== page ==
Interview conducted by Ivan Frimmel for Odyssey
Steven Harrison is an international speaker on the topics of consciousness, human development, relationships, and alternative education. He recently answered some questions for Odyssey arising from the publication of his book Doing Nothing: Coming to the End of the Spiritual Search. In the book, he urges us to look objectively at ourselves, to try to ‘unlearn’ learned, mechanical behaviour, which, he says, holds us back from our true spiritual potential – to ‘polish’, in other words, the mirror that reflects the true self.
Isn’t the concept of ‘doing nothing’ misleading if it implies doing something other than what you are doing now? Isn’t trying to do nothing useless?
All concepts are misleading in that they are symbols, have no inherent ‘thingness’, but appear to have substance outside of the thought itself. The way I am using ‘doing nothing’ is to describe the uselessness of the conceptual ‘me’ attempting to change itself. The ‘me’ is a thought and is inherently insubstantial outside of the thought itself. It has no means to see itself, change itself, get better or worse. Trying to do nothing, trying to change, all of this trying business is thinking. Thought doesn’t have anything else to do but to think. Just because something is pointless doesn’t mean we won’t occupy our lives thinking it or ‘doing it’. ‘Doing nothing’ is the attempt to talk about all of this.
Why do all these enlightened beings, supposedly beyond any sense of personal doership, still find it necessary to talk about themselves as separate entities. Would a truly nondual consciousness speak or write and what would it have to say and to whom?
Enlightenment is a myth. Non-duality is a story. Aren’t these so-called enlightened beings defined as such by those of us who chose to define ourselves as unenlightened? Isn’t this is a social construction and a mutual delusion? Language seems to be based on a subject-object relationship, a technological strategy that allows the concrete world to be manipulated. This is useful for biological survival. Thought—and language—has expanded this subject-object relationship into a psychological world where a created ‘me’ strives to avoid the actuality of its non-existence. This psychological reality is the basis of great conflict, but the conflict is a concept, just as the (idea of) ‘me’ is.
So is thinking the culprit, preventing us from seeing clearly, without the divides created by dualistic concepts, like ‘me’ versus ‘other’?
Thinking is not the culprit. Thinking is a wonderful tool that has allowed the human being to create and benefit from great technological advances. (But) one of the thoughts that has occurred (to us) is that there is a thinker. This thinker is terrified because it cannot find itself anywhere no matter how hard it thinks. To alleviate this fear, the thought of a thinker has created great spiritual journeys on which to go to find itself. One of these journeys, and one of the most sophisticated of the conceptual mazes we wander in, is the discovery of non-duality (that is, that we are not truly separate from the universe, or one another or our creator). (But) this discovery (also) does not exist outside of the idea of it, because the thinker, the discoverer, does not exist outside of the idea of itself.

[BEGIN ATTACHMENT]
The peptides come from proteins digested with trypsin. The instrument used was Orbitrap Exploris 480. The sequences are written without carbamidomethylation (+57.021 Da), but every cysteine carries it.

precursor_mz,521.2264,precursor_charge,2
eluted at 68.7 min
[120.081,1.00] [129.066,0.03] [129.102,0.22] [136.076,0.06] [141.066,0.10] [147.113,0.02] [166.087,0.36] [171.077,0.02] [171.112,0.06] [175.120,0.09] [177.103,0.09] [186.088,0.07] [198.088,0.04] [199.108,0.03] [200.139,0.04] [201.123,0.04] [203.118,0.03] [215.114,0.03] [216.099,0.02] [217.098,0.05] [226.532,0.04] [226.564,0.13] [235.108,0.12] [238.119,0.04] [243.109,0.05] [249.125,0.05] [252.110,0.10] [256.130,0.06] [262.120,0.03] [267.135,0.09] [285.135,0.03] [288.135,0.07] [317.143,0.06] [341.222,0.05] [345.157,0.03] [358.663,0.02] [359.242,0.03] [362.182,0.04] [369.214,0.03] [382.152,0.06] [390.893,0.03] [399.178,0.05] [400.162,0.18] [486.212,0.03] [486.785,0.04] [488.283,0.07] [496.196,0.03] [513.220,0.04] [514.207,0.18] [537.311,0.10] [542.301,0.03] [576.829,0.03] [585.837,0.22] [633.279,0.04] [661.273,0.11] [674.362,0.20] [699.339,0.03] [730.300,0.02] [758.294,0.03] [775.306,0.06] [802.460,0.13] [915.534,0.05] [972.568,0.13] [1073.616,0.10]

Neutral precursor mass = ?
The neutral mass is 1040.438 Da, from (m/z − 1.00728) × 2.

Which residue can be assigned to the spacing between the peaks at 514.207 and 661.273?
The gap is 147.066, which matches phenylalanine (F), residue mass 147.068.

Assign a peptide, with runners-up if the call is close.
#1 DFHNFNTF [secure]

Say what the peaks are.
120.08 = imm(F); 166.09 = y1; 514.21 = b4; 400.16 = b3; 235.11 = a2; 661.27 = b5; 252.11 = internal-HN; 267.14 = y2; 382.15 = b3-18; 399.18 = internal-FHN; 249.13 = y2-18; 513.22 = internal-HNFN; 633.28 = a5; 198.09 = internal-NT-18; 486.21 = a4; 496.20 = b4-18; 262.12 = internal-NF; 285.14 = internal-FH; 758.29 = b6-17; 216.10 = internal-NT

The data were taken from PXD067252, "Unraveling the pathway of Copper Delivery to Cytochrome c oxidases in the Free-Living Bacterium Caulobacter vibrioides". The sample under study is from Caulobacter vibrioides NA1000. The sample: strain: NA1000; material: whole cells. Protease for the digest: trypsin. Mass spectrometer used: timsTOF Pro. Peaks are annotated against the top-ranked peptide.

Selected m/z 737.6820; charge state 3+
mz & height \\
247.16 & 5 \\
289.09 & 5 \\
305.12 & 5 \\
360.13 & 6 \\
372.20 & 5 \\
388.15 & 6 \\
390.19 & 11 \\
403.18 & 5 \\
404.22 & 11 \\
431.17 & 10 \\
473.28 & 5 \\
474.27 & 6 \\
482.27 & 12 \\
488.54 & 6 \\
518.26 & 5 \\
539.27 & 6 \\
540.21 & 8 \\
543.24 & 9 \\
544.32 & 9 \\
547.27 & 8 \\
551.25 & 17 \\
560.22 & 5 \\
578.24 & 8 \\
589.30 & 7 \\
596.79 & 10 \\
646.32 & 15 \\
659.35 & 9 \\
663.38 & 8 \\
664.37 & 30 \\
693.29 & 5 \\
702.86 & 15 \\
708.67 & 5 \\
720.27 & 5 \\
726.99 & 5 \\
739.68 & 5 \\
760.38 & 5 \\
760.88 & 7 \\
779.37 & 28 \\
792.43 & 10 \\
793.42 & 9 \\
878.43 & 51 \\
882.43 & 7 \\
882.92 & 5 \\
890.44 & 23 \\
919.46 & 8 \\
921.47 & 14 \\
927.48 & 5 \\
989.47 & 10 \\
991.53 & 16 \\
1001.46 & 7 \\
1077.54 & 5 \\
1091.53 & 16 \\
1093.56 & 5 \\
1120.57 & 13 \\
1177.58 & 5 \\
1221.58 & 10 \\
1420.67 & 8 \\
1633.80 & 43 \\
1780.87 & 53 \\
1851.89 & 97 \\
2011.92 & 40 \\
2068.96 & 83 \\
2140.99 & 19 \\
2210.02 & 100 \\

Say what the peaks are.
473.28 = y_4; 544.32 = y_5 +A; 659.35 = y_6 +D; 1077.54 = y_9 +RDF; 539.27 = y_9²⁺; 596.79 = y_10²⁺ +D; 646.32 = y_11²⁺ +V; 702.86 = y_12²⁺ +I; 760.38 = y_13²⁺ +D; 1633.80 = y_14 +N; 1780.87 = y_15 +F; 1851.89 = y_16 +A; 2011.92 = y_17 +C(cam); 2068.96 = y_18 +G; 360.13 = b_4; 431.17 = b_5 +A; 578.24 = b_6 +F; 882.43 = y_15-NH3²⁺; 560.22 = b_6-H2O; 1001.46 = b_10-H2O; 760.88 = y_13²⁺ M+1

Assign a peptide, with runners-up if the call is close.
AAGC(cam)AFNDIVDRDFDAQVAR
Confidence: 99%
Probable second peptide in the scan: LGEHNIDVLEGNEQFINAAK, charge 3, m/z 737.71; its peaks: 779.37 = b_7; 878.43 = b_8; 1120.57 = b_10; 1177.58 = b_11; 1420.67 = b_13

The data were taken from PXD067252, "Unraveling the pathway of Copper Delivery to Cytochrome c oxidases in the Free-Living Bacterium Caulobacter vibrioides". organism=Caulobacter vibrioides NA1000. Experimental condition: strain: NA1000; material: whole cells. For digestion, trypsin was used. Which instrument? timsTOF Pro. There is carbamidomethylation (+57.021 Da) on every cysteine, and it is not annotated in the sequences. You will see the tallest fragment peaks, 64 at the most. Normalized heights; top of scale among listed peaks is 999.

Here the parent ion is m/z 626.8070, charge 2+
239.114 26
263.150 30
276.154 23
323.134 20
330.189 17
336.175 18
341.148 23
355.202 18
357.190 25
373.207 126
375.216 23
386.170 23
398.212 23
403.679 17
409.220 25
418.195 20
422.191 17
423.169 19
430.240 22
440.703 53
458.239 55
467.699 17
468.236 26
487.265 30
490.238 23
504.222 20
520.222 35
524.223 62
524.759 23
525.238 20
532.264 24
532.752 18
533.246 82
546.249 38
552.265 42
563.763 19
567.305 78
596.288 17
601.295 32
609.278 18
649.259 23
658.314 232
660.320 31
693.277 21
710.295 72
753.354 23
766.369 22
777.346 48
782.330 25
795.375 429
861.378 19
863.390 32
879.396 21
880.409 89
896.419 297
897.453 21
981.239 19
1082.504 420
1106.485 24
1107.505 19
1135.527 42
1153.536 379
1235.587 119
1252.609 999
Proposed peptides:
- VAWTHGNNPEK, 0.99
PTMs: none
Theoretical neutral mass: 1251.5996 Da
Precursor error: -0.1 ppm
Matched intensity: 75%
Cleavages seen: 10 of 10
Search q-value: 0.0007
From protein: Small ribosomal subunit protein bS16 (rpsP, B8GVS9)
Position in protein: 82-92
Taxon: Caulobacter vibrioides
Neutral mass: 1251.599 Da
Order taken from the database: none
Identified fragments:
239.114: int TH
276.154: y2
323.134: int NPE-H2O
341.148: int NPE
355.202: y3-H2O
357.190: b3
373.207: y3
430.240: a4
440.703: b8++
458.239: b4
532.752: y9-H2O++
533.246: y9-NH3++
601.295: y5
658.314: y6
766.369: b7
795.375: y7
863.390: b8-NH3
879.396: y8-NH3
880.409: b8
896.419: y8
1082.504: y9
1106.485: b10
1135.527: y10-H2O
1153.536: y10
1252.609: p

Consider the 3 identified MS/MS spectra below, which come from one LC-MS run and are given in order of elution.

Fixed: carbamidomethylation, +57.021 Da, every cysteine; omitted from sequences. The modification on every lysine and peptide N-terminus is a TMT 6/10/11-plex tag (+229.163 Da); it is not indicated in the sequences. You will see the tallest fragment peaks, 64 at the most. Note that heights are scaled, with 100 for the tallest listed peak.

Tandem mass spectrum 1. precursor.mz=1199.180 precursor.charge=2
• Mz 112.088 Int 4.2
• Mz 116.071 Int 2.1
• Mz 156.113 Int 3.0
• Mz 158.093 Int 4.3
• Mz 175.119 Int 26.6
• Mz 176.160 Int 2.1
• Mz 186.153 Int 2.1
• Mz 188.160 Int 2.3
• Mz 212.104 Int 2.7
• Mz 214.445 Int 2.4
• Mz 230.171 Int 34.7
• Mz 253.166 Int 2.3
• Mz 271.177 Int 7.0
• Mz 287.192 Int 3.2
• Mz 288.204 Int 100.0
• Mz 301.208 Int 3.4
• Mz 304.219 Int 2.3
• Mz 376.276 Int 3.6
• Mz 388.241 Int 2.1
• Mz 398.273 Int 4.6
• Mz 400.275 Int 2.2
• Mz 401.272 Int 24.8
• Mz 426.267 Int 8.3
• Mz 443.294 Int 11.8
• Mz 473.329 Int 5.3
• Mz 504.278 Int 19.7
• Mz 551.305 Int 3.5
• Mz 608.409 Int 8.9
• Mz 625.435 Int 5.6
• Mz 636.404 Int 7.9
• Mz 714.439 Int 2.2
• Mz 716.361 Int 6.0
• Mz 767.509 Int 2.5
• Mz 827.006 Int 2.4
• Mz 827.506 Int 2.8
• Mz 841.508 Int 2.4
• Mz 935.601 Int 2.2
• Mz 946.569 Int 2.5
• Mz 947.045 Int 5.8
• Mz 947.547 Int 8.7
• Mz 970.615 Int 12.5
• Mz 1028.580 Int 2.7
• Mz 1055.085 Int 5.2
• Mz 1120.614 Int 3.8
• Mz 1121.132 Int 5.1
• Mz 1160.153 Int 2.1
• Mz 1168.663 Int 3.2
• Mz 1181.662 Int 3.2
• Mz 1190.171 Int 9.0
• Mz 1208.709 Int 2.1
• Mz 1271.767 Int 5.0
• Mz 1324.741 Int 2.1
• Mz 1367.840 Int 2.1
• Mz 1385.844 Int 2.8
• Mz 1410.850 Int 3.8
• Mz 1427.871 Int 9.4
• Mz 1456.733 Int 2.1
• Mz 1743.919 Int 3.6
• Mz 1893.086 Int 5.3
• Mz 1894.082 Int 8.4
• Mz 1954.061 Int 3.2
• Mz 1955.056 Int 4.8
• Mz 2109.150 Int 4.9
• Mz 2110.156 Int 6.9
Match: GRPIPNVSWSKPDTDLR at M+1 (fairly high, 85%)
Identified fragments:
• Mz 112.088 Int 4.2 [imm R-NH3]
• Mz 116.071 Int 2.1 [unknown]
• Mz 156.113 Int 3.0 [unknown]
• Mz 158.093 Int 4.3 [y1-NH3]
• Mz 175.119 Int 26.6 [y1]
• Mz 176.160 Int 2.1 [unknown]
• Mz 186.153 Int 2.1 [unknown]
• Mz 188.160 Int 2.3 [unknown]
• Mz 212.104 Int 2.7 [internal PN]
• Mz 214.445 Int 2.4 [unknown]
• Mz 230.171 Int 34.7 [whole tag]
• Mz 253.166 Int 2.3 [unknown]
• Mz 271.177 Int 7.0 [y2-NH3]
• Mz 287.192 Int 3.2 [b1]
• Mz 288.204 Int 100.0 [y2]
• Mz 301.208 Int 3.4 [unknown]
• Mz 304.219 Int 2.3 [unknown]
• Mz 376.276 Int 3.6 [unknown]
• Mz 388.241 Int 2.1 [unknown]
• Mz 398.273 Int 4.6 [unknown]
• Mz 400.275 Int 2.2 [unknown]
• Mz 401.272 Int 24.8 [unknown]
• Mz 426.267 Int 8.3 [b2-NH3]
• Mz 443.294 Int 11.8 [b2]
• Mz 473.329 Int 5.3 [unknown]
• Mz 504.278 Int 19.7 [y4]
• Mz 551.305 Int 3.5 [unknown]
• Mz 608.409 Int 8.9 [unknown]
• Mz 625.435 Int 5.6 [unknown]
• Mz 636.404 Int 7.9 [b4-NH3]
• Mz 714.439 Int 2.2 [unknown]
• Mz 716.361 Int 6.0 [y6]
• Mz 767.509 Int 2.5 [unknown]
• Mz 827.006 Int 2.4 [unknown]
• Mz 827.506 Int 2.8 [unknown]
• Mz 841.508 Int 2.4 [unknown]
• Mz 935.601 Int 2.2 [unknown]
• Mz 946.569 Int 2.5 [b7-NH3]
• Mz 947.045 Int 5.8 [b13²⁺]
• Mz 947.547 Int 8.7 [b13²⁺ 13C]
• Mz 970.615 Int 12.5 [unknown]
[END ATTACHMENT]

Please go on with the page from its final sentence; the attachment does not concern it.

Have the words ‘consciousness’, or ‘awareness’ or ‘emptiness’ become synonymous with a more sophisticated sense of a personal me?
Indeed. We are not just paltry, confused thinkers any more. We are not even desperate spiritual seekers trying to cultivate awareness or experience emptiness. Now we have traded it all for consciousness. We are that! We can relax. We still have an identity and a big one, at that. We’ve filled the emptiness once more.
Aren’t we after an impersonal ‘I’ which is not ‘I’ at all, which is ‘all that is’, as it is, including all thoughts, feelings and actions, excluding nothing, controlling nothing, changing nothing?
We already have all that is, as it is. Part of that ‘as it is’ is that are constantly struggling with our thoughts, feelings and actions and we love to exclude those things we don’t like, control anything we can overpower and change whatever we can manipulate. The ‘as it is’ is painful. We want a better ‘as it is’, the kind described in the spiritual literature. In the mythology of spirituality, ‘as it is’ is a code word for the bliss of non-attachment. This spiritual fantasy would be more accurately described as ‘as it isn’t’. But, I don’t think there is any school of spirituality that is about achieving life ‘as it isn’t’. That probably wouldn’t market well.
You seem to be talking from your own non-dual experience at times, without calling it as such, but you talk about contrasts – for example, consciousness (as) silence, emptiness as limitless, and thought as restricted – which seem to be dualistic.
I don’t know anything about non-duality. I wouldn’t call myself anything in particular, or for that matter as a non-anything. We really don’t know much other than that we have suddenly become aware and we are investigating this strange and wonderful world we have landed in. I have no idea where we are, what we are or even if we are. All the available spiritual maps appear to be outdated. Belief systems require our blindness and we are aware of that, so we can’t believe. Thought is symbolic of, but not the thing itself. Teachers offer us the security of surety for the small price of our integrity. All we are left with is to explore. This is not an exploration of doing, but of being.